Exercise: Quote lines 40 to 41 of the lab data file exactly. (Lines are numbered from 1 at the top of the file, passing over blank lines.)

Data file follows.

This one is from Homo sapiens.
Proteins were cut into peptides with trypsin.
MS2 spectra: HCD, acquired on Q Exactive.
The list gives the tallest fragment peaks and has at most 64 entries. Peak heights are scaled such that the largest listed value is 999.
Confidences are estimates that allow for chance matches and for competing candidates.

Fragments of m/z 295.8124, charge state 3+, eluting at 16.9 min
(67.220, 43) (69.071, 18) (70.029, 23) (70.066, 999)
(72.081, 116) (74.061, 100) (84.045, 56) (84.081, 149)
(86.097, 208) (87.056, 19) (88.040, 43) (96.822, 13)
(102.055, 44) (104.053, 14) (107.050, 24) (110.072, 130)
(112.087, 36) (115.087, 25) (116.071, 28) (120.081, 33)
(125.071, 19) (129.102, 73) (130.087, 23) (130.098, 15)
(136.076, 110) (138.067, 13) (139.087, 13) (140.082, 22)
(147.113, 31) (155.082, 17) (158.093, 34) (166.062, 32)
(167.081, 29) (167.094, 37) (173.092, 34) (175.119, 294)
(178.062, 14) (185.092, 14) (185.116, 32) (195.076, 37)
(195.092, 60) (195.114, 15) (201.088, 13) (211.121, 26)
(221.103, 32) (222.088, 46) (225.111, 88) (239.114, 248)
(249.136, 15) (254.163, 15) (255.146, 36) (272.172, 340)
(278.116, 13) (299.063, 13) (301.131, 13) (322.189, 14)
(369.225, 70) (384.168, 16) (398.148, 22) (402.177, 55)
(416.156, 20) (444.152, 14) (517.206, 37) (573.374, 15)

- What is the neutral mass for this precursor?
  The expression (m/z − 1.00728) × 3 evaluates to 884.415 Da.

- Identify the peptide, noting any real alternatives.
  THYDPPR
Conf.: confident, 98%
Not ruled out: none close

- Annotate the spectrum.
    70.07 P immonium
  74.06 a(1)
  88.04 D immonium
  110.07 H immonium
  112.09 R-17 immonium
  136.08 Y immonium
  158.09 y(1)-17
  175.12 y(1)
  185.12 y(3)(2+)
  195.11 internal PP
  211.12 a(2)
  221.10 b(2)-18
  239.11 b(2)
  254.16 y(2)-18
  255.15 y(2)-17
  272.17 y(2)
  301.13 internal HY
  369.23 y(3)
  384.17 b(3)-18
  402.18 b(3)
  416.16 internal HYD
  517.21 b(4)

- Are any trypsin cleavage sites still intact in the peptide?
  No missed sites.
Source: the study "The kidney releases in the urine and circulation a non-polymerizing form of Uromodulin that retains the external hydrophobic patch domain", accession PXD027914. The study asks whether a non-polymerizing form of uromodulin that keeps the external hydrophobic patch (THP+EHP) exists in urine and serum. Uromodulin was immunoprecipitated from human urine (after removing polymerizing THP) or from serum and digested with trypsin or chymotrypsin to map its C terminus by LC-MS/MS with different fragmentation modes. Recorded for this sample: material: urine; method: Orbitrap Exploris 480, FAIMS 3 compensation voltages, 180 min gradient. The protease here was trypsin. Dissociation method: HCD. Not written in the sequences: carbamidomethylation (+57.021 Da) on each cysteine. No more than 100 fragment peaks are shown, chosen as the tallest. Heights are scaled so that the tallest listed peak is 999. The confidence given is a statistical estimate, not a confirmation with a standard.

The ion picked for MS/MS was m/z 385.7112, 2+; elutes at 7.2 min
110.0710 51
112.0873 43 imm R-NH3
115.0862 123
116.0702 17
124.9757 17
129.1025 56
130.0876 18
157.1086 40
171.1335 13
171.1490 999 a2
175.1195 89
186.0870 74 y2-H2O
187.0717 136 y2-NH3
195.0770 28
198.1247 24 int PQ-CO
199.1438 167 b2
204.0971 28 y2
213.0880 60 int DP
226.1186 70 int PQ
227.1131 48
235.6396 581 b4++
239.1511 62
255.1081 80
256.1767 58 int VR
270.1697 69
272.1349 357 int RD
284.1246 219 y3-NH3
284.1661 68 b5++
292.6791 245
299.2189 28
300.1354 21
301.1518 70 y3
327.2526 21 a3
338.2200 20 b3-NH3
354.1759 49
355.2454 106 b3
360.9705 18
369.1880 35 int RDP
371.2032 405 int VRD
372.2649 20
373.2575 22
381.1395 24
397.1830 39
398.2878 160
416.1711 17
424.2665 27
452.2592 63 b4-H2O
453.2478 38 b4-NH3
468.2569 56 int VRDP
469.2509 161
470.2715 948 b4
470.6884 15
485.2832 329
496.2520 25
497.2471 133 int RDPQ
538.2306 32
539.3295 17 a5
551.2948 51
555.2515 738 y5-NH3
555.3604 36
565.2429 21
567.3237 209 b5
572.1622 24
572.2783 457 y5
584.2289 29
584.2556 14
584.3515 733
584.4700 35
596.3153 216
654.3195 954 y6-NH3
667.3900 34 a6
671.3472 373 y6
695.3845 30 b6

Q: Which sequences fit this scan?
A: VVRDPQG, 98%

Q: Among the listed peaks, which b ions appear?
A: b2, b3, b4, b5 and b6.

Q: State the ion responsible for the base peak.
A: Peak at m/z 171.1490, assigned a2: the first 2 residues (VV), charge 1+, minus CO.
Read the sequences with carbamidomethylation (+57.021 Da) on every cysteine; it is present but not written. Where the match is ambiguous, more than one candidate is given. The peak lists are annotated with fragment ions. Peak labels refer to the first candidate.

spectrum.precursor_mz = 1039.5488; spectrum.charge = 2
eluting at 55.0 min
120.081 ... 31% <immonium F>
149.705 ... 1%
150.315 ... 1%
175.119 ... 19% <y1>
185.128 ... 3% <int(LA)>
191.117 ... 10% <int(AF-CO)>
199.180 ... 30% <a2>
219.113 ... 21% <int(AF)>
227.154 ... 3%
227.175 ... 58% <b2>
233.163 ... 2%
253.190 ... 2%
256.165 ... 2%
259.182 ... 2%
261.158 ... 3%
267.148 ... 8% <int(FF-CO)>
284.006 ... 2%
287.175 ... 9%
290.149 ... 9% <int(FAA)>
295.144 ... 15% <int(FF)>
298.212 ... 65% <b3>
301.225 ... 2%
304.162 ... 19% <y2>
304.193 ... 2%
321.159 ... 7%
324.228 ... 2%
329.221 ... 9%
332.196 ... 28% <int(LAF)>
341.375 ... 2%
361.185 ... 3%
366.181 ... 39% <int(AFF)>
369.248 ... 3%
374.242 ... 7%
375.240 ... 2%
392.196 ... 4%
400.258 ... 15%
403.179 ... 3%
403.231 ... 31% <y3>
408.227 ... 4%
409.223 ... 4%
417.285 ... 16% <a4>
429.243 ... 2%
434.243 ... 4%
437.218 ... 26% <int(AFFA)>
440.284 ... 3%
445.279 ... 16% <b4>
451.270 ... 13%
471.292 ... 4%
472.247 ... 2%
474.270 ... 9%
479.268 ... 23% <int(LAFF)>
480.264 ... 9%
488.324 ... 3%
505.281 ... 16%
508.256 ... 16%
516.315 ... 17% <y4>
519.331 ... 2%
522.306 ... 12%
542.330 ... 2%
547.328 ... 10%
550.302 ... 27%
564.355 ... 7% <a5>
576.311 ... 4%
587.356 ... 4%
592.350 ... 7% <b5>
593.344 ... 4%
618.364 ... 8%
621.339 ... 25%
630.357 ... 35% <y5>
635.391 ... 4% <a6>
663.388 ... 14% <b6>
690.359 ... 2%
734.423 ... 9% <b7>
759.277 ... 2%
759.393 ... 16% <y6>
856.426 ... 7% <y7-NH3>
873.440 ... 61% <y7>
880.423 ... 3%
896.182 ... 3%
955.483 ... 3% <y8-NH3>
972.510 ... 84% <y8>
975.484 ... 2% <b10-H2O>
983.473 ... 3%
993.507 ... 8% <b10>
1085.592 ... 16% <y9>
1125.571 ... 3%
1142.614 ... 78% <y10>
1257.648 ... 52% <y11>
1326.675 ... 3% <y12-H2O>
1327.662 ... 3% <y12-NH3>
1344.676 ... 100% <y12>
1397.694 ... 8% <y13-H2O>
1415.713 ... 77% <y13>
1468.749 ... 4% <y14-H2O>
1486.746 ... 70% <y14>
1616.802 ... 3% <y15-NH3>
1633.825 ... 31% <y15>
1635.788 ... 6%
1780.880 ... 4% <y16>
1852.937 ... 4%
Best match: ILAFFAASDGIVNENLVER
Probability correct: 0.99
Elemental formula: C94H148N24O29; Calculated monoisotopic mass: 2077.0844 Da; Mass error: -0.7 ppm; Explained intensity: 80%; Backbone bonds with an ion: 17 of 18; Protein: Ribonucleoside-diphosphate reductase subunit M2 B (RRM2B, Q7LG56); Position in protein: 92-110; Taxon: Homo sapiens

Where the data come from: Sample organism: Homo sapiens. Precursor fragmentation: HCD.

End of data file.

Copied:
  211.12 a(2)
  221.10 b(2)-18